My conversation with Peter Baker:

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Occupy Wall Street...two years later

The "one percent," "occupy," "income inequality," all are ideas and phrases that have become part of our national political conversation and all born of the movement that started in Zuccotti Park, in lower Manhattan, two years ago.
The degree to which politics, from President Obama to New York mayoral candidate Bill de Blasio are talking about these issues, should be a sign of success. But is it? Does this two year old movement feel like it has succeeded and if not, what’s left to accomplish?

Recently Bill Ayers talked to me about how movements should eschew ordinary political success in favor of organizing in communities, in neighborhoods, in school and in the workplace. So what’s the legacy of Occupy Wall Street?  Nathan Schneider was present at the creation of Occupy and he takes us back in Thank You, Anarchy: Notes from the Occupy Apocalypse.

My conversation with Nathan Schneider:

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Wednesday, October 23, 2013

Where They Were From

Usually when we all have conversations about race and poverty, it's usually in a very abstract way. We often loose sight of how these realities impact peoples lives. Not in a political or policy sense, but simply with respect to what life is like in the poor and rural parts of the American South.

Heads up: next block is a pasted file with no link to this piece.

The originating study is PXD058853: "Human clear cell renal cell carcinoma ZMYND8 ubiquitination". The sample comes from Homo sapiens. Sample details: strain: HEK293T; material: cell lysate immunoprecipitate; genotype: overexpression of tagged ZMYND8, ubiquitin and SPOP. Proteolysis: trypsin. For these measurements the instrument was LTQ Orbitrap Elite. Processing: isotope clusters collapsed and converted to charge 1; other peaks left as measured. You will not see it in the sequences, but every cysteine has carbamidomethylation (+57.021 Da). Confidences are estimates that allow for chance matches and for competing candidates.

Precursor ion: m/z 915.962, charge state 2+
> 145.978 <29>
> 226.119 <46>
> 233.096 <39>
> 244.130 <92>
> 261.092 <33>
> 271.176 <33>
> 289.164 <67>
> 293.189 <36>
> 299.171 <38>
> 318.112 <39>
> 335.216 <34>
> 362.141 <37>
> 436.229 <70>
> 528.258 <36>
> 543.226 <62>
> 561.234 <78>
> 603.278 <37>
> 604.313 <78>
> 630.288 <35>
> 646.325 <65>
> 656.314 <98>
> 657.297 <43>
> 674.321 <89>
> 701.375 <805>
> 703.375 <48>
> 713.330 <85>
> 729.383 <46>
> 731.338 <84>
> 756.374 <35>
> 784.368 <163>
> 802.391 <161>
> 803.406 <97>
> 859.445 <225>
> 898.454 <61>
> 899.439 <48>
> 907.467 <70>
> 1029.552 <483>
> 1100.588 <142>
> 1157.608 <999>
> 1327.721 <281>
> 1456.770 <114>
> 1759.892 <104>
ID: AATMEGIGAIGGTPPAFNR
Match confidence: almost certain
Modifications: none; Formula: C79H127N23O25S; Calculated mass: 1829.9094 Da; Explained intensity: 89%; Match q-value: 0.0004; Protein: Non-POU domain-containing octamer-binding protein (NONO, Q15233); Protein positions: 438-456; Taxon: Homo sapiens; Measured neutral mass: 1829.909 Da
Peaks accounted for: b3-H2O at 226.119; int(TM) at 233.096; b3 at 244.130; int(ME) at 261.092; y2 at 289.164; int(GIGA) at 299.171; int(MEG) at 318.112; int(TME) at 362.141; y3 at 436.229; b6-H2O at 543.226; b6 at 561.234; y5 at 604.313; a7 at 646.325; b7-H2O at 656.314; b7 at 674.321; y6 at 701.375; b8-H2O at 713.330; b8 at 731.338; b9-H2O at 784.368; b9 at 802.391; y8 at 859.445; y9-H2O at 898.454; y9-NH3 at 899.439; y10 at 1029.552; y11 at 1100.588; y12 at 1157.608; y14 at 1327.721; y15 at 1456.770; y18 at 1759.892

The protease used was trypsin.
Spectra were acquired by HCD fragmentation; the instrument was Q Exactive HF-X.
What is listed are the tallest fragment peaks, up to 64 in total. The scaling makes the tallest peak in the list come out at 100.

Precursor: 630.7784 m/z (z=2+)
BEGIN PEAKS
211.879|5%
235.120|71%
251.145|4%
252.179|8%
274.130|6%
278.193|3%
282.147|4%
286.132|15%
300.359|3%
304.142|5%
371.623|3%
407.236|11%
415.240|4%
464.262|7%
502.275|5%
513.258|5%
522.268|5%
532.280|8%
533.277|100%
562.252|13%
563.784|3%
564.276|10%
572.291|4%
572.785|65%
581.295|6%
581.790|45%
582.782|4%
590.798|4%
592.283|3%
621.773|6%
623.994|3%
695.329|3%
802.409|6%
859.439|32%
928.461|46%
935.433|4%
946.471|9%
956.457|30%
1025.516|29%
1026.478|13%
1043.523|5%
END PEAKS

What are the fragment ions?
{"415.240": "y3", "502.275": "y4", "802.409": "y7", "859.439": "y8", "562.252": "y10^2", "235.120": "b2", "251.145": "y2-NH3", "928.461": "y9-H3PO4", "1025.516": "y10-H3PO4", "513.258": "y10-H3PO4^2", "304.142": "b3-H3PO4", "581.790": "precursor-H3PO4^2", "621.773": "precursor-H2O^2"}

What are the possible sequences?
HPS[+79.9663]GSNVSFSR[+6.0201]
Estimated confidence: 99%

Few have a better ear or better understanding of this reality than National Book Award winner and Stegner Fellow Jesmyn Ward. Now she looks back at the loss of five men that she grew up with, in her memoir, Men We Reaped:

My conversation with Jesmyn Ward:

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Tuesday, October 22, 2013

Palling around with Bill Ayers

During the government shut down, many commented that the radical elements of the Republican party were acting like terrorists. Even if we might have disagreed with their goals, the Tea Party ideas of direct action, grassroots organizing and commitment to their ideas of social change, were very reminiscent, in the minds of some, to the efforts of many groups in the 1960’s. However, most didn't like the analogy. In fact Sarah Palin commented that the Tea Party groups were specifically not like Bill Ayers and the "terrorists" that the President "palled around with."

Well, Bill Ayers, who became Public Enemy number one in the eyes of Republicans in 2008, is still deeply committed to social change. The President doesn't pal around with him or take his advice, anymore than he does with Ted Cruz. Bill Ayers has now written a  second memoir, picking up where his last, FUGITIVE DAYS, left off.

My conversation with Bill Ayers:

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Saturday, October 19, 2013

League of Denial